Lastly, a word about haiku with one image: marlene mountain pointed out that though juxtaposition is a technique, “non-juxtaposition is not the opposite and needn’t be compared” for it is “a technique too. 10 And Bashô and his disciples would have agreed, though they called it a “single-object” poem.

Basho said: “A hokku that moves smoothly from the opening five syllables to the end is a superb verse”.
Kyorai said: If a poet composes by combining separate things, he can compose many verses and compose them quickly. Beginning poets should know this. But when one becomes an accomplished poet, it is no longer a question of combining or not combining.”9

In the hands of a highly skilful haiku poet, one-image haiku can be exquisitely successful. Nevertheless, experimenting with different types of juxtaposition may add the depth that creates a memorable haiku; one that does not fail to reverberate again and again.

1: Spiess, Robert. A Year’s Speculations on Haiku, (Modern Haiku Press) 1995.
2: The Heron’s Nest, II:2.
3: Frogpond, XXIX:1.
4: Robert Speiss Memorial 2006 Haiku Awards, Second Place.
5: The Heron’s Nest, III:6; sunlit jar, 2002-5.

6: How Fast the Ground Moves, 2001.
7: The Heron’s Nest, II:5.

8: The Heron’s Nest, IV:2; Water Poems: Haiku, Tanka, and Sijo, 2005.

9: Shirane, Haruo. Traces of Dreams: Landscape, Cultural Memory, and Poetry of Bashô, (Stanford University Press) 1998.

10: mountain, marlene. “the Japanese haiku and so on,” Haikumainia, June 16, 2004.

Editor’s note: This article originally appeared in Simply Haiku Vol 5:3, Autumn 2007 and has been revised by the author in June 2011 for Haiku NewZ.

Carmen Sterba lived in Japan for 31 years before returning to the US in 2004. She is a founding editor for haijinx (relaunched in 2010), former haiku columnist for The Haiku Foundation’s Troutswill Blog and for the North American Post, a Japanese-American newspaper in Seattle. She has previously servied as both secretary and first vice-president of the Haiku Society of America. Carmen’s haiku appeared in A New Resonance 4, Emerging Voices in English-language Haiku in 2005 and her chapbook, sunlit jar was first published in 2002. Locally, she is active in Haiku Northwest and is a co-founder of Commencement Bay Haiku in 2012.

“Half a century has passed since that June breath I took at rising dawn. I know I must give it back.” — hortensia in The Plenitude of Emptiness

The Plenitude and Emptiness — hortensia Anderson

                             a review by Carmen Sterba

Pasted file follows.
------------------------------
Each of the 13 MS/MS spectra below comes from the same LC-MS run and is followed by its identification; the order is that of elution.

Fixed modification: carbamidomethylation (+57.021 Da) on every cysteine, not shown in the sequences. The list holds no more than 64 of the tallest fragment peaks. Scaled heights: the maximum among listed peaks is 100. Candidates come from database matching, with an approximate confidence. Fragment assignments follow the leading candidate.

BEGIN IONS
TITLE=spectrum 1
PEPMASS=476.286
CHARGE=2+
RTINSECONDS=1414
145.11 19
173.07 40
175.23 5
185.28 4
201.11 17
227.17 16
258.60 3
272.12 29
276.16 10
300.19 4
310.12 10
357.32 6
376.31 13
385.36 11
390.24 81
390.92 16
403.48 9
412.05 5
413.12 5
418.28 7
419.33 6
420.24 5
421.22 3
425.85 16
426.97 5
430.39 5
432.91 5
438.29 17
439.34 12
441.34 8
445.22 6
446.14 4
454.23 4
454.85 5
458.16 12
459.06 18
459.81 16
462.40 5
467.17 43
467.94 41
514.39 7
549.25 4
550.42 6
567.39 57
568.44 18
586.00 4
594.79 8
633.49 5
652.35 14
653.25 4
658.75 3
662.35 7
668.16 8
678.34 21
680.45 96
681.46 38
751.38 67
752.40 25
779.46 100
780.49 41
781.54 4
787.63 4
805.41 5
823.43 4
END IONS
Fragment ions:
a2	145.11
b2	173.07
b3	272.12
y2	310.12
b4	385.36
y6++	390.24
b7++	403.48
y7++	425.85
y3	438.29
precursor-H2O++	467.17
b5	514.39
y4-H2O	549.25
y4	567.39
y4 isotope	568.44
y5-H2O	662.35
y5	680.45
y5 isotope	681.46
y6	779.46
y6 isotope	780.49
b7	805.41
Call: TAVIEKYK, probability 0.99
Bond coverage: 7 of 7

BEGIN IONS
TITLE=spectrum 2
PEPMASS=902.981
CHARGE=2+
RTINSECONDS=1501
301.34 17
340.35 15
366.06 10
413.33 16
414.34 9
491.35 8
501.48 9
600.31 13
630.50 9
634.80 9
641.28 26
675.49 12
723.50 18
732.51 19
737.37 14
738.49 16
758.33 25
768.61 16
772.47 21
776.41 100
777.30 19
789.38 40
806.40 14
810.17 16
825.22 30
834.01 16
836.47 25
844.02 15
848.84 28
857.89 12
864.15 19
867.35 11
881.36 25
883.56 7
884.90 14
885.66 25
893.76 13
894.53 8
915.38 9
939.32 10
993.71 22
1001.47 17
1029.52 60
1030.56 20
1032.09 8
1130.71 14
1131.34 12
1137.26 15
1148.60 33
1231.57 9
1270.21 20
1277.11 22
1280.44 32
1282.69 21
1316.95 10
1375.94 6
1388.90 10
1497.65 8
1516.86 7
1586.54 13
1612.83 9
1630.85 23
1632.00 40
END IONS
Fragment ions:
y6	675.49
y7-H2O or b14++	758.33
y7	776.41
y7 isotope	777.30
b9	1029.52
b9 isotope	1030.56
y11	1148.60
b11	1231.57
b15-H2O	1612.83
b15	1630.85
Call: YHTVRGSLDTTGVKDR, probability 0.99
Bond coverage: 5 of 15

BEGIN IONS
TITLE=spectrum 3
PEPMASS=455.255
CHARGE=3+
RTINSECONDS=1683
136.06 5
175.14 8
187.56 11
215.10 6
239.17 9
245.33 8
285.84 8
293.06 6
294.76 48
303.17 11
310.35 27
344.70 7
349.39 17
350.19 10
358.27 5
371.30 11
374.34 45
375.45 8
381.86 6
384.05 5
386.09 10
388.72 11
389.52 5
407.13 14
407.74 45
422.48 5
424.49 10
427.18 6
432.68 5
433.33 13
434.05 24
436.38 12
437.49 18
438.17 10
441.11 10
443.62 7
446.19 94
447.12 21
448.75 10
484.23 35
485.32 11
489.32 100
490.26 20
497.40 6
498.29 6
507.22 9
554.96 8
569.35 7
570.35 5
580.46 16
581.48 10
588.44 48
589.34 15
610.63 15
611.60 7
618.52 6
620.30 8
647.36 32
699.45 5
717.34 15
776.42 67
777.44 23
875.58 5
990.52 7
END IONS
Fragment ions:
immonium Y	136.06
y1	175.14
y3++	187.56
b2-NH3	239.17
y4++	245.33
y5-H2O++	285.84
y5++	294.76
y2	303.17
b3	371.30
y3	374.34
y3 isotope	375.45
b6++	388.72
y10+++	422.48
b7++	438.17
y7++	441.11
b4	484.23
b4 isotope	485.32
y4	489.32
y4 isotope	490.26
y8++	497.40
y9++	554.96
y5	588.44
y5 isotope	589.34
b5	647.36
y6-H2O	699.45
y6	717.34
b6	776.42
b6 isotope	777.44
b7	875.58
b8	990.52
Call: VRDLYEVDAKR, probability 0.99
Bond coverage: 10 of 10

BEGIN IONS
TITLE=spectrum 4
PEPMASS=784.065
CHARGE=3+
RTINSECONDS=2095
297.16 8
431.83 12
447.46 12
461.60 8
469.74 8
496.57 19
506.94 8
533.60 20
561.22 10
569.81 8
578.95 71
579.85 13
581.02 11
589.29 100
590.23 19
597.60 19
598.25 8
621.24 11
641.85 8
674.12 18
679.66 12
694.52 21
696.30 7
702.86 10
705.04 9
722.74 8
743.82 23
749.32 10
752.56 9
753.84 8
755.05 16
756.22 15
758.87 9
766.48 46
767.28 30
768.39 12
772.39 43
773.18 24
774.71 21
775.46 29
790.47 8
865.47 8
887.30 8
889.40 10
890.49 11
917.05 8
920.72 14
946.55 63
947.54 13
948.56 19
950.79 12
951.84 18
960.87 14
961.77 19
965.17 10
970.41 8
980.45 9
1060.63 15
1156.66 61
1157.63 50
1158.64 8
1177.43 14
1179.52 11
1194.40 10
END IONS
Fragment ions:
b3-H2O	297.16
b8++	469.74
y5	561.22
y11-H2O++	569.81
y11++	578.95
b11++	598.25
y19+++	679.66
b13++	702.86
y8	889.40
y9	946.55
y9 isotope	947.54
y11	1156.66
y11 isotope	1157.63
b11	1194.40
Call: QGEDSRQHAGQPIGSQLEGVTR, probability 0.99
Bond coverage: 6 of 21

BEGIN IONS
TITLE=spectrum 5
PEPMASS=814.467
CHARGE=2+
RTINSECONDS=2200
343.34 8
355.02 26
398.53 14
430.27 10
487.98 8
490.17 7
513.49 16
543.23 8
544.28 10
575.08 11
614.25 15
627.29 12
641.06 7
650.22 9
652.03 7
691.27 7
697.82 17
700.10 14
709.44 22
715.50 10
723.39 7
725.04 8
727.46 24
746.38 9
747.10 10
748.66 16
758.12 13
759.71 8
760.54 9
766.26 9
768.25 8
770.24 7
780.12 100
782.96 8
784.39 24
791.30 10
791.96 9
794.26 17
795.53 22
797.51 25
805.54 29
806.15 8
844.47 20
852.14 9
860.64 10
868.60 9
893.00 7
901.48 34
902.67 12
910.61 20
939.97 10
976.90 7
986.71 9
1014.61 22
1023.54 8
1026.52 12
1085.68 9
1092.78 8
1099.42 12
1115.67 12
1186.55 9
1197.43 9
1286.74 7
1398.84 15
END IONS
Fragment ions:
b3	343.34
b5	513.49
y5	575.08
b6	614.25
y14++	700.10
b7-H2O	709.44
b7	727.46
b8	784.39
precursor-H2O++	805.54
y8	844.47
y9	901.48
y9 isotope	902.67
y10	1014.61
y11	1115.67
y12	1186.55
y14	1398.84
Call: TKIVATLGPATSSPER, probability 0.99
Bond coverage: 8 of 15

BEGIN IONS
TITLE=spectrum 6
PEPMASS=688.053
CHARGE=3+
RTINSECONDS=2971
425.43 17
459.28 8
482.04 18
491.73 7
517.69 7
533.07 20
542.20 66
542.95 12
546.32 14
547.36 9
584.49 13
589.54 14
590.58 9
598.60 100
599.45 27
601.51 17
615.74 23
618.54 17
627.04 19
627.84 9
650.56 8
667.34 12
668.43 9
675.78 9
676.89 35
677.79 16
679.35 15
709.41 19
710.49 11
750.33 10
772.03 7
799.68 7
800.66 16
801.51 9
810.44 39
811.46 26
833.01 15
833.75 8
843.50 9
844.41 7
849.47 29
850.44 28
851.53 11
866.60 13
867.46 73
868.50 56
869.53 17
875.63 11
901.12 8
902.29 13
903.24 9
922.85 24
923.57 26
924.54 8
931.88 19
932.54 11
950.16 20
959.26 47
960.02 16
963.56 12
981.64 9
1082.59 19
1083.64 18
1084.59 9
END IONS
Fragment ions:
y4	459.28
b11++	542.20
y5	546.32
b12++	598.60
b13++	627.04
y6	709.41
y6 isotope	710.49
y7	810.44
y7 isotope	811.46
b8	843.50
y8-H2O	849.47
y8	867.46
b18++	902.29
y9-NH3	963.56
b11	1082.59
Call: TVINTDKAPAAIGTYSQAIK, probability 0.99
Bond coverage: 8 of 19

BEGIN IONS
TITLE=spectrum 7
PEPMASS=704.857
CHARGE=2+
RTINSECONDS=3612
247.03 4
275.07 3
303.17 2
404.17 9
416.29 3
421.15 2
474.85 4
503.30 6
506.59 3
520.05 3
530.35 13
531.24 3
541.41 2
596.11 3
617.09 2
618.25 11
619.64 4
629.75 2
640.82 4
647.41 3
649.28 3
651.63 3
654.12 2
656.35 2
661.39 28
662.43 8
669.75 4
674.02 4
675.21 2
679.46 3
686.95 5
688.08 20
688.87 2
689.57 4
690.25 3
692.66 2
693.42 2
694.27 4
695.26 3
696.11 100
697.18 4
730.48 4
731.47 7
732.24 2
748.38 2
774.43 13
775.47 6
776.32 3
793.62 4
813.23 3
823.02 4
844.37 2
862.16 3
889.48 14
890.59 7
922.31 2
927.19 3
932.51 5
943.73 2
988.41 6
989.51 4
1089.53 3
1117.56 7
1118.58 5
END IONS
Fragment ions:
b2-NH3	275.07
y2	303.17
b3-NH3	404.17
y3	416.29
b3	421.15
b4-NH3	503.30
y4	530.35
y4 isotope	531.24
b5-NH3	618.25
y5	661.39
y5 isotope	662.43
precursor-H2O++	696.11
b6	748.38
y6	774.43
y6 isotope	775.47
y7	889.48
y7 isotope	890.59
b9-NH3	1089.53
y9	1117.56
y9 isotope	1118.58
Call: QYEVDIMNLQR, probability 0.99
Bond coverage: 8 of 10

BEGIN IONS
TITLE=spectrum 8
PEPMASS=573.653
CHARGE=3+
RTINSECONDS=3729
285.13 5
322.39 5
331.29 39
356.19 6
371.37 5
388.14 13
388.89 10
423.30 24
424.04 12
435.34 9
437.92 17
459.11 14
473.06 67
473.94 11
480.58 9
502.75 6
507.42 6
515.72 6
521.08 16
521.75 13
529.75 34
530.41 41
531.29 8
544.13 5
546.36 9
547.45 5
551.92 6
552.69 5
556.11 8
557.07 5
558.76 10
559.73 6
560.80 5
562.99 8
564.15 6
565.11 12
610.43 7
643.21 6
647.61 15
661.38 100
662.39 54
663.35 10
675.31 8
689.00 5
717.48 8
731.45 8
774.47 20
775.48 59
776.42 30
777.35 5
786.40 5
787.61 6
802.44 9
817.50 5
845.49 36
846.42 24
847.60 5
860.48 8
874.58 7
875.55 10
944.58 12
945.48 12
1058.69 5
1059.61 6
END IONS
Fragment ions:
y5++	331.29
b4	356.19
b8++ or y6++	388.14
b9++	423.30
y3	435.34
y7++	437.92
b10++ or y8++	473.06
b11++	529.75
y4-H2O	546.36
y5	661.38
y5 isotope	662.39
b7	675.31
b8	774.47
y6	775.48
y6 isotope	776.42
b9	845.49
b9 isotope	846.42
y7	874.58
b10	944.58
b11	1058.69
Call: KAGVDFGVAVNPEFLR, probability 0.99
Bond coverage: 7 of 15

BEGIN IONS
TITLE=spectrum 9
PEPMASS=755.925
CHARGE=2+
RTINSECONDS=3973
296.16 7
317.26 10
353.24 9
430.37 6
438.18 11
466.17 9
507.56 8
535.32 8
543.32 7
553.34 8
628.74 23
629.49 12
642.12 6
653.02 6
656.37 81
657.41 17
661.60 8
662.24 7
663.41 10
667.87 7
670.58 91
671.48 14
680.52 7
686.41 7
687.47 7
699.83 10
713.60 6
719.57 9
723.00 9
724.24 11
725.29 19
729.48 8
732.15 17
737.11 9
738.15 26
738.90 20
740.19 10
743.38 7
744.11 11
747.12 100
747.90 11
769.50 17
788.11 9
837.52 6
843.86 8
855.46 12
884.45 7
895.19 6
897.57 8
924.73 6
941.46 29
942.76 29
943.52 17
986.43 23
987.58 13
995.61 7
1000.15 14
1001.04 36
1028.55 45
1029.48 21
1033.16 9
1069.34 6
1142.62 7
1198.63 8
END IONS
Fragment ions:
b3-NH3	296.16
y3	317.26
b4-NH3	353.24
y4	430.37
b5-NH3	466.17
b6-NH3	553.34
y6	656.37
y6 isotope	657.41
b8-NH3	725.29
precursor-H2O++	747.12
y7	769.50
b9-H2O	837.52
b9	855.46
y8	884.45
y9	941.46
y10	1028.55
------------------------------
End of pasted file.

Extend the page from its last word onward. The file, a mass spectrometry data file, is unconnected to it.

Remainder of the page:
In hortensia’s book The Plentitude of Emptiness, the lyrical quality of hortensia’s haibun (prose with haiku) is outstanding, to say the least. There is a unity that relies on cycles of plenitude and emptiness rotating throughout. First, there’s an ebb and flow of playfulness and nostalgia. Next, specters of loss appear until the cyclical movement repeats itself.

From what I know of hortensia’s continual struggle with health issues, I wondered if her book would be dark and morose. It is not. It shimmers in the dark and lives large in the light. It’s a celebration of life and shows an unexpected acquiesce towards infirmity. There is no rage. Perhaps, the act of writing is her choice once her emotions become overwhelming. She has taught herself to learn from her suffering and bounce back time and time again. Between her words is an indomitable strength.

As words follow words, the first section is filled with phrases like “froth and foam of mimosa” and “purple-blue fog of wisteria”.  Odors appear like “cedar and sandal,” “night hyacinth” or “bergamot and rose”.  Less that half way through the book, “the clouds blacken and shred against a golden sky” and the mood becomes chilly. Such a mood lasts through many haibun, until there’s a recurrence of lightness when the acrobatics begin again and hortensia’s crescendo continues until it becomes introspective again. Where does she get this hard resiliency? How has she learned to make roses out of ashes?

There is laughter as well. The reader may laugh at “the narcissus’ by the reflecting pool remain in love with themselves” or at the incident in “Blue” when a clueless but polite guy remarks on her art piece:

“So with these origami you have?” he asks, delicately. “These are crumpled blue tissues I say.”

 Spring rain –

a flock of birds

loses their shape

Next, hortensia becomes introspective about the wonders of nature in “Ume”: “As one blossom drops by my hand and onto the paper, I wonder how it knows to let go.”

And, she soars in “The Way Back”

 Swingset –

I try to flip

over the sky

Near the end of Plenitude of Emptiness is the haibun “Tea Bowl” which contains a kernel of her philosophy:

potter’s wheel –

the essence of emptiness

taking shape

These pages contain a gifted poet’s poetic prose and haiku that deserve to be read again and again. For some readers, a glossary of Buddhist terminology may have been helpful; nevertheless, the way hortensia weaves these terms into her writing, points naturally to her beliefs.

Hortensia Anderson’s collection of 115 haibun, The Plenitude of Emptiness, has been published by Darlington Richards. You can purchase it for $10.73 on the website at

Basho Meeting Two Travelers by Taiso Yoshitoshi